Oxford receives record donation for poorer students

16 July 2012

A record donation of £75 million to Oxford University will be used to fund the tuition fee increase for its poorest students, it was announced this week. The sum, which will rise to £300 million with matched funding, will also contribute towards living costs. The donation is believed to be one of the top five philanthropic gifts ever made in the UK for a single cause, and the biggest for any European university.

The donation is from Michael Moritz, an Oxford alumnus originally from Cardiff, and his wife, the novelist Harriet Heyman. Moritz today lives in California and is chairman of the venture capital firm, Sequoia Capital. Packages of £11,000 will be available per student per year for those from families with an income below £16,000 per year. Under the scheme, students will therefore only have to borrow the £3,500 per year from the government towards tuition fees, as opposed to the £9,000 being charged from October this year. Recipients of the scholarships will also receive financial support during the holidays, alongside funding for participation in a tailor-made internship programme.

About one in ten Oxford students are from families with earnings below the £16,000 threshold, and the first 100 scholarships will be awarded this autumn. This first wave of scholarships will prioritise students studying science subjects, but the hope is that later on all students from lower-income families will be able to benefit.

The announcement of this scheme signals yet another sign of a transition towards the US model of financing universities. These packages will continue in perpetuity by using the investment income from the donation, and marks a step towards self-funding from philanthropy, with the result a lessened reliance on state funds. Such endowments are the biggest source of Harvard’s income, currently worth £24 billion. Fees account for only a fifth of its operating costs. Oxford, in contrast, currently receives most of its income from external research, accounting for two-fifths of overall costs.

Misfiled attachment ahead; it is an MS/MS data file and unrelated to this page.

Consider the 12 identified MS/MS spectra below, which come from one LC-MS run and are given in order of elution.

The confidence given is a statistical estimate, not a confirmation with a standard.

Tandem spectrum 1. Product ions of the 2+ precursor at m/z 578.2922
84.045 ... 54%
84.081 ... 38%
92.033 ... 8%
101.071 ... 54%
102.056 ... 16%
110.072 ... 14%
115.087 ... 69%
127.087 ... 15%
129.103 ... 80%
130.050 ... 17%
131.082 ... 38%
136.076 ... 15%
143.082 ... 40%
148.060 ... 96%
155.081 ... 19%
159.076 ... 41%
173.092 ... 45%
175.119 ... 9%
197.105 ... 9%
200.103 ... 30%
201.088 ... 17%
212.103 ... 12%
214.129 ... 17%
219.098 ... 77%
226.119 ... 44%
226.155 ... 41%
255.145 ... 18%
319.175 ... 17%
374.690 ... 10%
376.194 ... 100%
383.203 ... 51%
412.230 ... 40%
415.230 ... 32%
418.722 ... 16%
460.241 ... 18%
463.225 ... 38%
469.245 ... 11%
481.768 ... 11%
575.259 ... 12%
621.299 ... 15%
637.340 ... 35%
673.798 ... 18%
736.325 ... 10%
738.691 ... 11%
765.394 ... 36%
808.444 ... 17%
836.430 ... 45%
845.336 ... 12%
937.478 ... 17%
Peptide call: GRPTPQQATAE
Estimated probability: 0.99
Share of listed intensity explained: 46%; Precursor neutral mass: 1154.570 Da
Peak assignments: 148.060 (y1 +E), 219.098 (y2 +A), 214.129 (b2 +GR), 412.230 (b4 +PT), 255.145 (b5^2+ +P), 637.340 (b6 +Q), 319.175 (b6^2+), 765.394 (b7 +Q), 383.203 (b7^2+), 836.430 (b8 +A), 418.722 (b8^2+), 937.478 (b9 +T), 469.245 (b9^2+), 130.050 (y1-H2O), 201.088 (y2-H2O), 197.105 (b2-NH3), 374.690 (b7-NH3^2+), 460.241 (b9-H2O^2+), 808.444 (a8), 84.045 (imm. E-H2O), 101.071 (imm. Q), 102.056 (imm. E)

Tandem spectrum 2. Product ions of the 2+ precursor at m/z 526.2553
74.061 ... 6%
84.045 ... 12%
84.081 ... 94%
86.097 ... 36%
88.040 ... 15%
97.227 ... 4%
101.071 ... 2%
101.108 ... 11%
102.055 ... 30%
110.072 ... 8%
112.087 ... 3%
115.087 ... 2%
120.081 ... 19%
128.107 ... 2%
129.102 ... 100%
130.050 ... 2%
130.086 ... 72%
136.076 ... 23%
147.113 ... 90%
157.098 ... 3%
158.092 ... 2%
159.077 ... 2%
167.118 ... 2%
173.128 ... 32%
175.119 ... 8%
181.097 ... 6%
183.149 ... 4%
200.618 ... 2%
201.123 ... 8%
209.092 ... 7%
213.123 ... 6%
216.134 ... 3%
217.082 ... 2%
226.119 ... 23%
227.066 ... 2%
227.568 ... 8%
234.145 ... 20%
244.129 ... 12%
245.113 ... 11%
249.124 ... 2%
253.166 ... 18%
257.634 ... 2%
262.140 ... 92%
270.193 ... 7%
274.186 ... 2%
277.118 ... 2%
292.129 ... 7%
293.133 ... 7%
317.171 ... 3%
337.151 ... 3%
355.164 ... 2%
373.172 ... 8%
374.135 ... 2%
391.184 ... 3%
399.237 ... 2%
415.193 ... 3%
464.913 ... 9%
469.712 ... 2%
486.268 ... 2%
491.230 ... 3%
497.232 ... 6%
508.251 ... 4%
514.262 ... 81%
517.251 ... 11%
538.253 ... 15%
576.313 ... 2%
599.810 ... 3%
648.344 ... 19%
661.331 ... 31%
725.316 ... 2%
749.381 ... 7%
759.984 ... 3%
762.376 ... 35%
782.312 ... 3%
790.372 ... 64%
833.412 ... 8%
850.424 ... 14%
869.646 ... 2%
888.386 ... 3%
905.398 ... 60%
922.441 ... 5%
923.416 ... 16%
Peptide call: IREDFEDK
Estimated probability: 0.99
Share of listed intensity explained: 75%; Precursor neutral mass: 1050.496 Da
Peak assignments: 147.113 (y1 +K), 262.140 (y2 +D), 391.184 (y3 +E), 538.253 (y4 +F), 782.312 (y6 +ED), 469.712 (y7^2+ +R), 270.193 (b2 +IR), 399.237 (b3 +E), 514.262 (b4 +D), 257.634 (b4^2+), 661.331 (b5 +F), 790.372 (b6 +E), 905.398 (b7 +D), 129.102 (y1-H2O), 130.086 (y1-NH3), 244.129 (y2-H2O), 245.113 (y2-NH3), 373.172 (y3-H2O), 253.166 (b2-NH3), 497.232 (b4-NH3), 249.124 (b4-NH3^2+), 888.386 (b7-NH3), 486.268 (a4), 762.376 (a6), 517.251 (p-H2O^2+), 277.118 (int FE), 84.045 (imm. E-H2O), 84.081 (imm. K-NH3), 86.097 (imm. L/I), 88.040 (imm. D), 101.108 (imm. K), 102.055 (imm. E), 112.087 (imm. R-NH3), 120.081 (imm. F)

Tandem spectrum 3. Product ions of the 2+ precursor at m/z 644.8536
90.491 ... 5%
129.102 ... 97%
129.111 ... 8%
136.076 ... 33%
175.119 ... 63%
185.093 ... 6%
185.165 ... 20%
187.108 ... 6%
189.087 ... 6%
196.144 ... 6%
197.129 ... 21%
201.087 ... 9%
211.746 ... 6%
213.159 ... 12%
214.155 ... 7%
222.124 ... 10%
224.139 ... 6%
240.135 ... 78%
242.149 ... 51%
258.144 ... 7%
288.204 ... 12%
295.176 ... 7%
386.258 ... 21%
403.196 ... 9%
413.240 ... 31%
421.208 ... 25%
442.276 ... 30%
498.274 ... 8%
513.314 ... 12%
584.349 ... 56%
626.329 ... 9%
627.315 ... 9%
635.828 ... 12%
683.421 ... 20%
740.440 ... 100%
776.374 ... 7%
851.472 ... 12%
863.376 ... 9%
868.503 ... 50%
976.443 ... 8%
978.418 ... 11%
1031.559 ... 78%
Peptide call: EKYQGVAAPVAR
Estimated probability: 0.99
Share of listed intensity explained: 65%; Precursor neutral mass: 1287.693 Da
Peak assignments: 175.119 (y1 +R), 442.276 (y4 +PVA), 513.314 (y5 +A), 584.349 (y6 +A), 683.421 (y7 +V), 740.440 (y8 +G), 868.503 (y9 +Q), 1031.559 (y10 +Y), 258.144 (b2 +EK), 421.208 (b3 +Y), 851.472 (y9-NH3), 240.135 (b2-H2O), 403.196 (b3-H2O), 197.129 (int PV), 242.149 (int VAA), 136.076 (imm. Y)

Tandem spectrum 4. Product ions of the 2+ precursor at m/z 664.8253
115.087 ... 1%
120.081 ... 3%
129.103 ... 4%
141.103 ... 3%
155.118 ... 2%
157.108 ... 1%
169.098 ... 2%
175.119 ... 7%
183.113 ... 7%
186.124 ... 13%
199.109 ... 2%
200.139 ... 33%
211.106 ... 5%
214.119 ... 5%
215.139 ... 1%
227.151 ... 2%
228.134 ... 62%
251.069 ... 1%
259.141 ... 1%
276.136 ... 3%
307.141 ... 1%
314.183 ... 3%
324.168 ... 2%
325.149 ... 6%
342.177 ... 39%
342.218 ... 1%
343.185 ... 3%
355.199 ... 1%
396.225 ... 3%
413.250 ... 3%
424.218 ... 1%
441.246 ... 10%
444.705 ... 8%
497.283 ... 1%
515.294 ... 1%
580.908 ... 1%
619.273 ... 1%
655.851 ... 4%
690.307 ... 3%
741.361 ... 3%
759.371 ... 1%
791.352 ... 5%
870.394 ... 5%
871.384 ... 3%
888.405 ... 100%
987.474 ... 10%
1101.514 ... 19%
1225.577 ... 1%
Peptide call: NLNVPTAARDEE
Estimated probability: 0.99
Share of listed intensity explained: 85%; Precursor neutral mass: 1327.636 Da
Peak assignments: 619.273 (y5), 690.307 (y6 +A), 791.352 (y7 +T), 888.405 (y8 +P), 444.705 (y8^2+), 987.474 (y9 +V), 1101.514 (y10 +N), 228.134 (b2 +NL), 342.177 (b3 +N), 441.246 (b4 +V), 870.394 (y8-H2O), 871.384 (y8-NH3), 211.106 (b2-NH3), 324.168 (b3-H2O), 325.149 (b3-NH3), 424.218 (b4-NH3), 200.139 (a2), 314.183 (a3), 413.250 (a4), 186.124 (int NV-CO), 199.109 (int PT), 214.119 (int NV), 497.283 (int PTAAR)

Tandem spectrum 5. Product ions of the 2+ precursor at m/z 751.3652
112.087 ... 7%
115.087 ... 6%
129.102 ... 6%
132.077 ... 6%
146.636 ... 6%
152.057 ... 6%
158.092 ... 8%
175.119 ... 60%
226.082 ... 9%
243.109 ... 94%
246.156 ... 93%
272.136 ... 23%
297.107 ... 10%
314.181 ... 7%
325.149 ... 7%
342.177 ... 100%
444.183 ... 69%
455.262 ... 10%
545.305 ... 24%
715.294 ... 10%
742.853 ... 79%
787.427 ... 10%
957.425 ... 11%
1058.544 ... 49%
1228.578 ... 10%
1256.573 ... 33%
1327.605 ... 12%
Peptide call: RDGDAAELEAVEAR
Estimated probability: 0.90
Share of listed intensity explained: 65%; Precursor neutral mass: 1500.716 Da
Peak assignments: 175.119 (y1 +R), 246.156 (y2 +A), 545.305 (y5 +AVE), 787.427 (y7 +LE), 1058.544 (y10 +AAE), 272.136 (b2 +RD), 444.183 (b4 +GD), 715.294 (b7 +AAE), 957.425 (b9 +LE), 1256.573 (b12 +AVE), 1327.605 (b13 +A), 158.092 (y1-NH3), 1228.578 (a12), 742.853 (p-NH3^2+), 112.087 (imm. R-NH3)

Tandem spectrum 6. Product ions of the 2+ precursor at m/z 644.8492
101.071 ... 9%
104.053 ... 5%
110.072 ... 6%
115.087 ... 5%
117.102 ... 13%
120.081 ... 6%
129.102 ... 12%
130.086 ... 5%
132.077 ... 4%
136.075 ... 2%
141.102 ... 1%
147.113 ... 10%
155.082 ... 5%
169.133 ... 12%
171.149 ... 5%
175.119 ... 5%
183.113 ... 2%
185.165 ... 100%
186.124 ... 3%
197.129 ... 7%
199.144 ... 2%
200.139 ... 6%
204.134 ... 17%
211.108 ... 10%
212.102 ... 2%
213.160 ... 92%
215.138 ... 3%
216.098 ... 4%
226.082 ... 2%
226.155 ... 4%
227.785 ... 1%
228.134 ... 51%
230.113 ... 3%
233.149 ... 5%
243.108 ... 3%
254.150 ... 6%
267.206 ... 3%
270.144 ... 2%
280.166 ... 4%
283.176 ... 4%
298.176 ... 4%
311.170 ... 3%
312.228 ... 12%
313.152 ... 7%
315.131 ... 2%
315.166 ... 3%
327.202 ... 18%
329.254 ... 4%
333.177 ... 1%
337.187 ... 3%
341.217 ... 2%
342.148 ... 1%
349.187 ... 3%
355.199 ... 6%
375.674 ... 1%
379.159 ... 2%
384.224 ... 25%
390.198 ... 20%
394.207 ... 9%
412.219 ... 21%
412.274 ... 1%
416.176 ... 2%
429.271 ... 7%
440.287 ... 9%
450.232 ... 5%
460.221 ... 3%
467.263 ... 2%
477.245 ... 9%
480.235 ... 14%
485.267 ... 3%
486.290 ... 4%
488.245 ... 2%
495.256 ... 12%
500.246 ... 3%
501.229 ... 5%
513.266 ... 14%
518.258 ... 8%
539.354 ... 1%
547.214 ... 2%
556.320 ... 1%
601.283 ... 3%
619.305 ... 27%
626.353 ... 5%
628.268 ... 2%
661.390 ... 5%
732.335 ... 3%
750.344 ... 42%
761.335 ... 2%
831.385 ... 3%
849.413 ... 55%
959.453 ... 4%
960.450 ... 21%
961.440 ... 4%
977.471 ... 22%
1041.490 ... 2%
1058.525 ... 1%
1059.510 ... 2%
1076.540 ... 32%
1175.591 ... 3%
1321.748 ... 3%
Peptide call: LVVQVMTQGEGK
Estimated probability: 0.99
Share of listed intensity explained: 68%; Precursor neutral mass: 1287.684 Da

Mr Moritz, who graduated from Christ Church College, Oxford (pictured above) with a History degree in the 1970s, said that for families on an income of £16,000 per year, the level of student debt which the tuition fee rise to £9,000 represents is “a terrifying figure”. He spoke too of his personal motivations for the donation, noting that his family, as refugees from Nazi Germany, had owed much to benefactors. “I would not be here today were it not for the generosity of strangers,” he said.

Oxford students welcomed the news as a positive step in encouraging access. First-year student at Lady Margaret Hall, Katherine Grundy, said, “I think it’s a good idea because Oxford still has the reputation of being elitist (even though the percentage of people going from private schools is less than half).” She added, “When there are stories like this in the newspapers, it shows that people from less well-off backgrounds are being helped and encouraged. I’m sure there will be lots of people who think this is a bad idea, but it’s nice to hear that someone is trying to do something well-meaning with his money.”

Louise Ashwell – News Reporter

Photo: aperrypic